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Ramona and Beezus [Blu-ray]

4.6 out of 5 stars 530 customer reviews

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Editorial Reviews

Teen sensation Selena Gomez (“Hannah Montana,” “Wizards of Waverly Place”) teams up with newcomer Joey King in this delightful coming-of-age comedy based on the best-selling books by Beverly Cleary. Ramona (King) is a little girl with a very big imagination and a nose for mischief. Her playful antics keep everyone in her loving family on their toes, including her older sister Beezus (Gomez), who's just trying to survive her first year of high school. Through all the ups and downs of childhood, Ramona and Beezus learn that anything’s possible when you believe in yourself and rely on each other.

Special Features

None.

Product Details

  • Format: Multiple Formats, Blu-ray, AC-3, Dolby, DTS Surround Sound, Dubbed, Subtitled, Widescreen
  • Language: English (Dolby TrueHD), French (Dolby Digital 5.1)
  • Subtitles: English, Spanish
  • Dubbed: French
  • Region: Region A/1 (Read more about DVD/Blu-ray formats.)
  • Number of discs: 3
  • Rated:
    G
    General Audience
  • Studio: 20th Century Fox
  • DVD Release Date: November 9, 2010
  • Run Time: 103 minutes
  • Average Customer Review: 4.6 out of 5 stars  See all reviews (530 customer reviews)
  • ASIN: B0047H7Q4U
  • Amazon Best Sellers Rank: #54,501 in Movies & TV (See Top 100 in Movies & TV)

Customer Reviews

Top Customer Reviews

By Steven Carrier on July 28, 2010
I'm just going to go out there and say it: Elizabeth Allen's "Ramona and Beezus" is the best film of the summer. It may not be the most visually thrilling ("Inception") or the most complex ("Salt"), but "Ramona and Beezus" is utterly charming from start to finish. In a age when films about children are laborious to endure, this is a bright, sweet and fun film. The acting is genuinely great from the very human cast. Joey King as Ramona hits every note like a seasoned professional. Her back up from John Corbett, Bridget Moynahan, Selena Gomez, Ginnifer Goodwin, Josh Duhamel and Sandra Oh is so solid and seamless that you believe this lot is a family. And family is what this film does so right. "Ramona and Beezus" captures in spades what "Where the Wild Things Are" tried so desperately to create: what it feels like to be a misunderstood child. It also deals with modern day family issues like the recession, divorce and dating in ways that never ring false. Sure, the film never gets dark but it also never skimps on the emotion. It's such a treat to see a film that families can enjoy, relate to and take something from without it being overly melodramatic, overly childish, or overtly religious. "Ramona and Beezus" is a wonderful film that deserves to find an audience. There really is something for everyone to enjoy in this truly, truly delightful gem.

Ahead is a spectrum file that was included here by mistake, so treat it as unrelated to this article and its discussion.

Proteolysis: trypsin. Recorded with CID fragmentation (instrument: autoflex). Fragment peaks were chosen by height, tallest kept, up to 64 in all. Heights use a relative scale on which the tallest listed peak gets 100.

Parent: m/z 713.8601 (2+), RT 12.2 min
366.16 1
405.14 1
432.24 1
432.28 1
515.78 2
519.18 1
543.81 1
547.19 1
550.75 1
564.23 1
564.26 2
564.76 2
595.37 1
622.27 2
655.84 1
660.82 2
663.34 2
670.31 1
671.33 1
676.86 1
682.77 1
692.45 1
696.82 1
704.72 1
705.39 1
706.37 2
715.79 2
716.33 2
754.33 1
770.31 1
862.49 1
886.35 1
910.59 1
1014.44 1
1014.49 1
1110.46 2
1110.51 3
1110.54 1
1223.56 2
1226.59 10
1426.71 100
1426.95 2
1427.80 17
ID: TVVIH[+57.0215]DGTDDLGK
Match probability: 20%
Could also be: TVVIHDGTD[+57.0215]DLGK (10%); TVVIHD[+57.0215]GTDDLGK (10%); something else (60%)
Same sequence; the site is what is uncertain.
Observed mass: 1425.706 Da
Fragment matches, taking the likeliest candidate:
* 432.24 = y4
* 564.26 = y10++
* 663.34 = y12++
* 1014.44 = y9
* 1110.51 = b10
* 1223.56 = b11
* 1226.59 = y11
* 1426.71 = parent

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Ramona Quimby doesn't mean to cause trouble. If anything, her intentions are purely honorable. It's just that ... well, she's nine years old; she has a lot of energy, her imagination is vivid, and her goals are ambitious. The unfortunate side effect is that she makes her life and the lives of those around her chaotic. Her teenage sister, named Beatrice but saddled with the unwanted nickname of Beezus, thinks she's a pest. Her teacher, so stiffly matter-of-fact, doesn't like it when she makes up her own words, even if they happen to sound a lot more fun. Her mother, busy at home with an infant daughter, would love it if she would learn to control her enthusiasm. Even her father, so pleasant and involved with his children, would sometimes like to see her grow up just a little bit. The only one who seems to understand Ramona is her aunt Bea. Of course, it's easy to understand a rambunctious child when you don't have to live with her every day.